Top 5 exercises for Netball:

1. Single leg Landing
• Start with two feet together, stand up tall on your tip toes, arms reaching for the sky.
• Quick drop and stick on one leg
• Nail the landing, “attack the ground”
• Keep the knee in line with the foot – don’t let the knee drop inwards
• 3 sets of 6 landings each leg
Progression:
• Step off a box or step then stick the landing on one leg

2. Single leg squat
• Best performed balancing off the edge of step or ledge, looking for ¼ squat depth.
• Keep knee tracking in line with your foot, do not let your knee drop inwards
• Control movement down until opposite leg touches the ground
• 3 sets of 15 reps each leg

3. Single leg RDL/Arabesque
• Starting one on leg
• Extend one leg backwards, and both arms forward or out to the side to help balance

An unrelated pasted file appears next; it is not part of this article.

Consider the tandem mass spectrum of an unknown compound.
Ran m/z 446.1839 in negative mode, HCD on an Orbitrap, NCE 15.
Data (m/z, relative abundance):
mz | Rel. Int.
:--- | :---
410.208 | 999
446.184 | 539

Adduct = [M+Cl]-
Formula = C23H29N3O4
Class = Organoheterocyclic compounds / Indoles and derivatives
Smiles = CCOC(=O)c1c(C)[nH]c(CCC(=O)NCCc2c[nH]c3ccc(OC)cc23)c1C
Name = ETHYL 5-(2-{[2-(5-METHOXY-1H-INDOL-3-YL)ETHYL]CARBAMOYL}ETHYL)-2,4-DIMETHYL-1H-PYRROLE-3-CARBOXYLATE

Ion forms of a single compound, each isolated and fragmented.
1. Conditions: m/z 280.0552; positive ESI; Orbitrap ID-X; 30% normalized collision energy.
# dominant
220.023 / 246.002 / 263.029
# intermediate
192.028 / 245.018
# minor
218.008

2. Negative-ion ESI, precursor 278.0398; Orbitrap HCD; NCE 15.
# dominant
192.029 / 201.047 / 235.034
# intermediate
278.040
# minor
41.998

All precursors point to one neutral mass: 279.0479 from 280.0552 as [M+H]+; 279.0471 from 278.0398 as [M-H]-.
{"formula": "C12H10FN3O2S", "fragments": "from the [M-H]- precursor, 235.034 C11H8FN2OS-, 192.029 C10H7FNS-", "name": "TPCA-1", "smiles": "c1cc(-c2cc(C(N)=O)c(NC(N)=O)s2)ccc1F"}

• Bending from the hips, keeping your back straight and hips level
• At the top position we want a straight line from head to heel.
• Then control the return back to the start position – try and stay balanced for all 6 reps
• 3 sets of 6 reps each leg

4. Glute Bridge
• Lying on your back, feet shoulder width apart, heels close to your finger tips
• Drive through your heels, lifting your hips towards the sky
• At the top position, after a straight line from knees to shoulders – squeeze your bottom at the top position and hold for 2 seconds
• 3 sets of 15 reps

5. Side plank
• Lying on your side with legs out straight, forearm/elbow placed directly under your shoulder
• Lift your body up off the ground, pressing through the forearm and feet
• Maintain a straight line from head to heel, try and keep your hips high
• 3 x 30 secs each side